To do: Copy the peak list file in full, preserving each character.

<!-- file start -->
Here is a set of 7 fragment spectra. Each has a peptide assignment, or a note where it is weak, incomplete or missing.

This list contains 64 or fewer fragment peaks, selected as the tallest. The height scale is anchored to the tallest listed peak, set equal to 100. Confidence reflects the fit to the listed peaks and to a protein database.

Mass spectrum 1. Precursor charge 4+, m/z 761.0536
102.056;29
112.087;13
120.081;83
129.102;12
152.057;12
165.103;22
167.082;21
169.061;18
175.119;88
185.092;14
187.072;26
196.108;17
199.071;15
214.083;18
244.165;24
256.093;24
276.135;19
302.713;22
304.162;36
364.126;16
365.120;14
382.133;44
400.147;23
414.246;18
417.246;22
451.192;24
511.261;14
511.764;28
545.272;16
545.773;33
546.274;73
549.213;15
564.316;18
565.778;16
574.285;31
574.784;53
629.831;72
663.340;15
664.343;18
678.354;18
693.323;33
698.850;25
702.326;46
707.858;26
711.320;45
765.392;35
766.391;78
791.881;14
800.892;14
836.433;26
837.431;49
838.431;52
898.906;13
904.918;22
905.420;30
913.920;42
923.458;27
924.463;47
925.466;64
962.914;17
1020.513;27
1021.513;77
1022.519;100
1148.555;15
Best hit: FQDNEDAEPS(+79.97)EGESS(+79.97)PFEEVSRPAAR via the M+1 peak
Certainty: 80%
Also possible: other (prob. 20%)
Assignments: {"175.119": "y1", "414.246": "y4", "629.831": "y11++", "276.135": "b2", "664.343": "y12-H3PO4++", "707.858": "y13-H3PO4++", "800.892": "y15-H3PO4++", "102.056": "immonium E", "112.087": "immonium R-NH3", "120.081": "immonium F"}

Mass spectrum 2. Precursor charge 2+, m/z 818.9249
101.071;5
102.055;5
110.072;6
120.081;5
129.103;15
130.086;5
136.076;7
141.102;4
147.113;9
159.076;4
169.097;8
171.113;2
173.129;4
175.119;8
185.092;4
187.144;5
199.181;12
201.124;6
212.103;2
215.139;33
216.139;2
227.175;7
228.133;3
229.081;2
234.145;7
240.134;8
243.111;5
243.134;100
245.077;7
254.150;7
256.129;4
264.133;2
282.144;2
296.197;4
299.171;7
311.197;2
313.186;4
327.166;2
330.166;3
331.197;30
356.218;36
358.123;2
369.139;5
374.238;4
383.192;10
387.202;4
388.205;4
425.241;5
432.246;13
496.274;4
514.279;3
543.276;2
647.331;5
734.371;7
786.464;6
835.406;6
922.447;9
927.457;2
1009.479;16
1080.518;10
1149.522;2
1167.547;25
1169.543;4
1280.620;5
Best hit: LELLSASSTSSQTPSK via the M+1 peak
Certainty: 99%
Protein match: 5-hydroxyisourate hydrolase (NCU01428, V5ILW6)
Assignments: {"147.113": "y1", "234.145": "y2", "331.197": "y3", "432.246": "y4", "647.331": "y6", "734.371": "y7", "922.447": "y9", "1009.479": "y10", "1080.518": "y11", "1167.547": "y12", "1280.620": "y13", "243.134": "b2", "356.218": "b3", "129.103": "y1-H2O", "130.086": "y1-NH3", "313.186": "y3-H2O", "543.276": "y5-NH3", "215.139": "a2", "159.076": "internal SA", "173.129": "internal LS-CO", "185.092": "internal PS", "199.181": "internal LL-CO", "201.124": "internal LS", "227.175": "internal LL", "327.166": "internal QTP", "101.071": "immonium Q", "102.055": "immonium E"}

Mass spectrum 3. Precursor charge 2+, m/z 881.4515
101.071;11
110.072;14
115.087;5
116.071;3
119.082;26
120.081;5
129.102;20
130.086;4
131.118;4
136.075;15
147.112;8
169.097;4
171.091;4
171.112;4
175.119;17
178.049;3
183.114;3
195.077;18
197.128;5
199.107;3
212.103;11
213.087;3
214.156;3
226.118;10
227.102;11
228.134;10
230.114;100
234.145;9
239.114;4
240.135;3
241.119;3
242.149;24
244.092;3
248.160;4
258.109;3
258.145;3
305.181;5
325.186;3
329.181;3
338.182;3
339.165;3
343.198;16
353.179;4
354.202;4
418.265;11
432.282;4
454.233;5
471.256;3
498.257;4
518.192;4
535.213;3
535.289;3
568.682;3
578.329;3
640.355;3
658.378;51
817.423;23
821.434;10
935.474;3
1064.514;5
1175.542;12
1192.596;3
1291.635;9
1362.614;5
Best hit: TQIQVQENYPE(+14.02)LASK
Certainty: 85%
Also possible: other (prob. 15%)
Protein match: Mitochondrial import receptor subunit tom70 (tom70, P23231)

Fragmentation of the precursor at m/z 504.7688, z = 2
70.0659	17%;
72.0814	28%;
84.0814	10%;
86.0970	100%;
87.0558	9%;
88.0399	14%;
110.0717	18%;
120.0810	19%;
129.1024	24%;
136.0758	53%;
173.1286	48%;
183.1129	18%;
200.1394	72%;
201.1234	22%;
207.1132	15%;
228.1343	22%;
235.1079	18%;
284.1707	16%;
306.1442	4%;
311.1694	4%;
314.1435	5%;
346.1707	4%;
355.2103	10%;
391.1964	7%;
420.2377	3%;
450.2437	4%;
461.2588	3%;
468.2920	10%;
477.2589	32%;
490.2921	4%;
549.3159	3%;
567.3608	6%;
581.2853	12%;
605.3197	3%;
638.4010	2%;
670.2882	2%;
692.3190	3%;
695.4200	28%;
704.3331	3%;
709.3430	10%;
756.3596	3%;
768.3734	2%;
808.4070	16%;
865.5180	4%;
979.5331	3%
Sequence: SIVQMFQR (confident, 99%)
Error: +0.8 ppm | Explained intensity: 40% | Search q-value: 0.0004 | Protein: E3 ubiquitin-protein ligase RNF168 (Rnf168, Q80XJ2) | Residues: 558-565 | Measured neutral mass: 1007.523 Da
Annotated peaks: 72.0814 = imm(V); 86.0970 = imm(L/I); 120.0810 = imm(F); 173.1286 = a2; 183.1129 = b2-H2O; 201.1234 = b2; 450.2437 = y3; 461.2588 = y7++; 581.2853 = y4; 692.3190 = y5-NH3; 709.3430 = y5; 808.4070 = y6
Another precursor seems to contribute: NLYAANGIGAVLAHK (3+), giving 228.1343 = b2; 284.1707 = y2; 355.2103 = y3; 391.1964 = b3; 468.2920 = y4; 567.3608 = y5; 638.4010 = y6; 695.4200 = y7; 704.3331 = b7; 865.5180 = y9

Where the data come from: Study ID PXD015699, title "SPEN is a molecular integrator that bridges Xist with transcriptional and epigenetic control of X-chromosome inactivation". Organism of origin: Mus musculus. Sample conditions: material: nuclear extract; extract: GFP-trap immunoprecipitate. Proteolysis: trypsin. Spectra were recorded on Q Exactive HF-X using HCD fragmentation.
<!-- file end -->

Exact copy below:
Here is a set of 7 fragment spectra. Each has a peptide assignment, or a note where it is weak, incomplete or missing.

This list contains 64 or fewer fragment peaks, selected as the tallest. The height scale is anchored to the tallest listed peak, set equal to 100. Confidence reflects the fit to the listed peaks and to a protein database.

Mass spectrum 1. Precursor charge 4+, m/z 761.0536
102.056;29
112.087;13
120.081;83
129.102;12
152.057;12
165.103;22
167.082;21
169.061;18
175.119;88
185.092;14
187.072;26
196.108;17
199.071;15
214.083;18
244.165;24
256.093;24
276.135;19
302.713;22
304.162;36
364.126;16
365.120;14
382.133;44
400.147;23
414.246;18
417.246;22
451.192;24
511.261;14
511.764;28
545.272;16
545.773;33
546.274;73
549.213;15
564.316;18
565.778;16
574.285;31
574.784;53
629.831;72
663.340;15
664.343;18
678.354;18
693.323;33
698.850;25
702.326;46
707.858;26
711.320;45
765.392;35
766.391;78
791.881;14
800.892;14
836.433;26
837.431;49
838.431;52
898.906;13
904.918;22
905.420;30
913.920;42
923.458;27
924.463;47
925.466;64
962.914;17
1020.513;27
1021.513;77
1022.519;100
1148.555;15
Best hit: FQDNEDAEPS(+79.97)EGESS(+79.97)PFEEVSRPAAR via the M+1 peak
Certainty: 80%
Also possible: other (prob. 20%)
Assignments: {"175.119": "y1", "414.246": "y4", "629.831": "y11++", "276.135": "b2", "664.343": "y12-H3PO4++", "707.858": "y13-H3PO4++", "800.892": "y15-H3PO4++", "102.056": "immonium E", "112.087": "immonium R-NH3", "120.081": "immonium F"}

Mass spectrum 2. Precursor charge 2+, m/z 818.9249
101.071;5
102.055;5
110.072;6
120.081;5
129.103;15
130.086;5
136.076;7
141.102;4
147.113;9
159.076;4
169.097;8
171.113;2
173.129;4
175.119;8
185.092;4
187.144;5
199.181;12
201.124;6
212.103;2
215.139;33
216.139;2
227.175;7
228.133;3
229.081;2
234.145;7
240.134;8
243.111;5
243.134;100
245.077;7
254.150;7
256.129;4
264.133;2
282.144;2
296.197;4
299.171;7
311.197;2
313.186;4
327.166;2
330.166;3
331.197;30
356.218;36
358.123;2
369.139;5
374.238;4
383.192;10
387.202;4
388.205;4
425.241;5
432.246;13
496.274;4
514.279;3
543.276;2
647.331;5
734.371;7
786.464;6
835.406;6
922.447;9
927.457;2
1009.479;16
1080.518;10
1149.522;2
1167.547;25
1169.543;4
1280.620;5
Best hit: LELLSASSTSSQTPSK via the M+1 peak
Certainty: 99%
Protein match: 5-hydroxyisourate hydrolase (NCU01428, V5ILW6)
Assignments: {"147.113": "y1", "234.145": "y2", "331.197": "y3", "432.246": "y4", "647.331": "y6", "734.371": "y7", "922.447": "y9", "1009.479": "y10", "1080.518": "y11", "1167.547": "y12", "1280.620": "y13", "243.134": "b2", "356.218": "b3", "129.103": "y1-H2O", "130.086": "y1-NH3", "313.186": "y3-H2O", "543.276": "y5-NH3", "215.139": "a2", "159.076": "internal SA", "173.129": "internal LS-CO", "185.092": "internal PS", "199.181": "internal LL-CO", "201.124": "internal LS", "227.175": "internal LL", "327.166": "internal QTP", "101.071": "immonium Q", "102.055": "immonium E"}

Mass spectrum 3. Precursor charge 2+, m/z 881.4515
101.071;11
110.072;14
115.087;5
116.071;3
119.082;26
120.081;5
129.102;20
130.086;4
131.118;4
136.075;15
147.112;8
169.097;4
171.091;4
171.112;4
175.119;17
178.049;3
183.114;3
195.077;18
197.128;5
199.107;3
212.103;11
213.087;3
214.156;3
226.118;10
227.102;11
228.134;10
230.114;100
234.145;9
239.114;4
240.135;3
241.119;3
242.149;24
244.092;3
248.160;4
258.109;3
258.145;3
305.181;5
325.186;3
329.181;3
338.182;3
339.165;3
343.198;16
353.179;4
354.202;4
418.265;11
432.282;4
454.233;5
471.256;3
498.257;4
518.192;4
535.213;3
535.289;3
568.682;3
578.329;3
640.355;3
658.378;51
817.423;23
821.434;10
935.474;3
1064.514;5
1175.542;12
1192.596;3
1291.635;9
1362.614;5
Best hit: TQIQVQENYPE(+14.02)LASK
Certainty: 85%
Also possible: other (prob. 15%)
Protein match: Mitochondrial import receptor subunit tom70 (tom70, P23231)

Fragmentation of the precursor at m/z 504.7688, z = 2
70.0659	17%;
72.0814	28%;
84.0814	10%;
86.0970	100%;
87.0558	9%;
88.0399	14%;
110.0717	18%;
120.0810	19%;
129.1024	24%;
136.0758	53%;
173.1286	48%;
183.1129	18%;
200.1394	72%;
201.1234	22%;
207.1132	15%;
228.1343	22%;
235.1079	18%;
284.1707	16%;
306.1442	4%;
311.1694	4%;
314.1435	5%;
346.1707	4%;
355.2103	10%;
391.1964	7%;
420.2377	3%;
450.2437	4%;
461.2588	3%;
468.2920	10%;
477.2589	32%;
490.2921	4%;
549.3159	3%;
567.3608	6%;
581.2853	12%;
605.3197	3%;
638.4010	2%;
670.2882	2%;
692.3190	3%;
695.4200	28%;
704.3331	3%;
709.3430	10%;
756.3596	3%;
768.3734	2%;
808.4070	16%;
865.5180	4%;
979.5331	3%
Sequence: SIVQMFQR (confident, 99%)
Error: +0.8 ppm | Explained intensity: 40% | Search q-value: 0.0004 | Protein: E3 ubiquitin-protein ligase RNF168 (Rnf168, Q80XJ2) | Residues: 558-565 | Measured neutral mass: 1007.523 Da
Annotated peaks: 72.0814 = imm(V); 86.0970 = imm(L/I); 120.0810 = imm(F); 173.1286 = a2; 183.1129 = b2-H2O; 201.1234 = b2; 450.2437 = y3; 461.2588 = y7++; 581.2853 = y4; 692.3190 = y5-NH3; 709.3430 = y5; 808.4070 = y6
Another precursor seems to contribute: NLYAANGIGAVLAHK (3+), giving 228.1343 = b2; 284.1707 = y2; 355.2103 = y3; 391.1964 = b3; 468.2920 = y4; 567.3608 = y5; 638.4010 = y6; 695.4200 = y7; 704.3331 = b7; 865.5180 = y9

Where the data come from: Study ID PXD015699, title "SPEN is a molecular integrator that bridges Xist with transcriptional and epigenetic control of X-chromosome inactivation". Organism of origin: Mus musculus. Sample conditions: material: nuclear extract; extract: GFP-trap immunoprecipitate. Proteolysis: trypsin. Spectra were recorded on Q Exactive HF-X using HCD fragmentation.